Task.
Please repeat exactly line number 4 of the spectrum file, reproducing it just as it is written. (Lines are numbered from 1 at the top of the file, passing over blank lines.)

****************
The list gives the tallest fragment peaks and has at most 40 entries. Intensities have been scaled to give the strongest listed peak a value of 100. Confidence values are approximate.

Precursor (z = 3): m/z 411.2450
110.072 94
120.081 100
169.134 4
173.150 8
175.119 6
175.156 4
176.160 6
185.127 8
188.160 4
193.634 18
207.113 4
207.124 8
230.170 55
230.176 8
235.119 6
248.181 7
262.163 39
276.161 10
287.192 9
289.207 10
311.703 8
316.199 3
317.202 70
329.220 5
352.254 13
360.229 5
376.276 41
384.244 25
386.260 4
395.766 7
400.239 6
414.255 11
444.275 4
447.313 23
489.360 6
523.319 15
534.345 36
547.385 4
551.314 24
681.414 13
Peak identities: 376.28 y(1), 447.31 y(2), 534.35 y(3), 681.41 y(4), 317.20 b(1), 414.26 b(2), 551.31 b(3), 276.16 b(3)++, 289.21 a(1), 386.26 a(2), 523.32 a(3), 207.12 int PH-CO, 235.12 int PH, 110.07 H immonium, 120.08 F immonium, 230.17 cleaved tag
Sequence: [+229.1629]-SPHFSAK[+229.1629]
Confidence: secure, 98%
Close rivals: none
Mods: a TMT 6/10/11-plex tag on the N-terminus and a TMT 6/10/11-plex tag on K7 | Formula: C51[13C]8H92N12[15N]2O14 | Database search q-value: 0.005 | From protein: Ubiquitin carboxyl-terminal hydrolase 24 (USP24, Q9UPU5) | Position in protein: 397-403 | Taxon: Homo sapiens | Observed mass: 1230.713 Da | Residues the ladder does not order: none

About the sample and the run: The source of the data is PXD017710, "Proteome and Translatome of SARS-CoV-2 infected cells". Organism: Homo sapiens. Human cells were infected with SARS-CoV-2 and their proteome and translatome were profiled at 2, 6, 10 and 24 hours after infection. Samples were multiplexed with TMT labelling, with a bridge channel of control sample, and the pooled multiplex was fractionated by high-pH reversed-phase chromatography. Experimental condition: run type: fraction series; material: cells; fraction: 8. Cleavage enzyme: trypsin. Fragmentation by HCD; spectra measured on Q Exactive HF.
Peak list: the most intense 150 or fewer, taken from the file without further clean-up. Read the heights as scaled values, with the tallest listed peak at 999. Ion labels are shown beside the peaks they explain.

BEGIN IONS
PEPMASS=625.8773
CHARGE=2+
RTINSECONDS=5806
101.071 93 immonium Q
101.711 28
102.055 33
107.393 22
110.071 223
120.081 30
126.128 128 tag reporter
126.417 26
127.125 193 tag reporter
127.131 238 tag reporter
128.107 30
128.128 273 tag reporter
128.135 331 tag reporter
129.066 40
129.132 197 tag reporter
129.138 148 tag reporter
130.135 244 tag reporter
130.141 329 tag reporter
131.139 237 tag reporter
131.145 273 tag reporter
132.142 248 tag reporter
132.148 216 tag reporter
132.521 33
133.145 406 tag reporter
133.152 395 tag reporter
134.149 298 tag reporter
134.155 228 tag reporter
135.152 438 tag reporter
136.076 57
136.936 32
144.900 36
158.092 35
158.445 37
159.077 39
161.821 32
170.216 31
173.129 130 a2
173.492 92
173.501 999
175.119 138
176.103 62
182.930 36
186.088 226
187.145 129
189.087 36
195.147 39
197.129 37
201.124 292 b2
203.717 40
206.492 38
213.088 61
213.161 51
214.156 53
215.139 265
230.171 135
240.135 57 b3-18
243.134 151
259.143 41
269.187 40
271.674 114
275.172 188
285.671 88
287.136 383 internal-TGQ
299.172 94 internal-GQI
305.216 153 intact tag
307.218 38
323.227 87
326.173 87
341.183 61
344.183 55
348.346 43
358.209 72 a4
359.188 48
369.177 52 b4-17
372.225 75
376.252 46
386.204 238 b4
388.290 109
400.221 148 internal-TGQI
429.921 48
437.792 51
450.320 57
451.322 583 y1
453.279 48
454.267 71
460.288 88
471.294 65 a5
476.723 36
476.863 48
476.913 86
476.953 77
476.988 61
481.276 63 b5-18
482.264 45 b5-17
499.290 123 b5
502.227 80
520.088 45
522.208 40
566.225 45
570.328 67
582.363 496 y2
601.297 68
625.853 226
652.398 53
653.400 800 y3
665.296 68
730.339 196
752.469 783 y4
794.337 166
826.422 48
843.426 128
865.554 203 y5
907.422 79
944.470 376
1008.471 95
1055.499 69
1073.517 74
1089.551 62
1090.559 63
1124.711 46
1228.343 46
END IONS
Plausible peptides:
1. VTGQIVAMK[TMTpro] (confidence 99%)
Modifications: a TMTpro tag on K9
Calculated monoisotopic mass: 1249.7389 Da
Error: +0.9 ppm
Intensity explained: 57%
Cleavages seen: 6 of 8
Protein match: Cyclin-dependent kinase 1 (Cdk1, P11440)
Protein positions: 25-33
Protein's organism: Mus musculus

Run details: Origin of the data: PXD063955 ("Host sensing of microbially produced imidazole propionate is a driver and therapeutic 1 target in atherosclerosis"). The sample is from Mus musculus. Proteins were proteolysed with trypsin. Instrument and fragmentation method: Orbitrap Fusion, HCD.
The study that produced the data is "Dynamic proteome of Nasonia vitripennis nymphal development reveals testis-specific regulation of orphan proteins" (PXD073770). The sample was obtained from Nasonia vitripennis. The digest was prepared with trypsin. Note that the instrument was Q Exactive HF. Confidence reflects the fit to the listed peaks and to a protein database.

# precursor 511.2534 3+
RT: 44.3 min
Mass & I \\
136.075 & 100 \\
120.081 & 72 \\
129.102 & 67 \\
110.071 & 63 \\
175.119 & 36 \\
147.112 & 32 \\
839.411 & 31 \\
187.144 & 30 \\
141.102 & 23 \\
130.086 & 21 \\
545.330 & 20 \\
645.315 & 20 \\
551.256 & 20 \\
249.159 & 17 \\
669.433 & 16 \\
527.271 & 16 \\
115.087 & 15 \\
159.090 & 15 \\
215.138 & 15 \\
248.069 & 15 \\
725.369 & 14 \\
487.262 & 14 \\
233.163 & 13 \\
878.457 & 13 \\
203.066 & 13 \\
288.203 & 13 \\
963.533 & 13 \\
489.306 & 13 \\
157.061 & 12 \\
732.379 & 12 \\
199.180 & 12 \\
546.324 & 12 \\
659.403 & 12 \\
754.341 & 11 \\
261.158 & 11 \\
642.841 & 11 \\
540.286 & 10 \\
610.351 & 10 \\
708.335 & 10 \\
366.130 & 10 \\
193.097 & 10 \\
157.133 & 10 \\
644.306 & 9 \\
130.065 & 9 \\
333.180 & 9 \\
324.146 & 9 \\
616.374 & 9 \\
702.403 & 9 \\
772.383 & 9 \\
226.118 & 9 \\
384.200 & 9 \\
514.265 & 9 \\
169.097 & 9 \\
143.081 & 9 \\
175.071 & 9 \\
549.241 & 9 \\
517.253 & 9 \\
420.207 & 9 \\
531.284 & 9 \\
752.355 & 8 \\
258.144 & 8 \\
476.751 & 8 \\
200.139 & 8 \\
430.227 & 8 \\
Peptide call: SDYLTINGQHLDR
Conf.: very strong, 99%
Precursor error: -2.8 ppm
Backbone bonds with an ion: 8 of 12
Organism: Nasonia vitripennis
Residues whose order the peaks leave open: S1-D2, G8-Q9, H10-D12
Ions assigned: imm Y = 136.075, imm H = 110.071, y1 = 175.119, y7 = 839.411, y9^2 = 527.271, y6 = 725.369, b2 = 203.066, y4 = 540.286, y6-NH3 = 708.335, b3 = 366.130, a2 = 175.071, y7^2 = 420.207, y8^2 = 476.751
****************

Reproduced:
120.081 100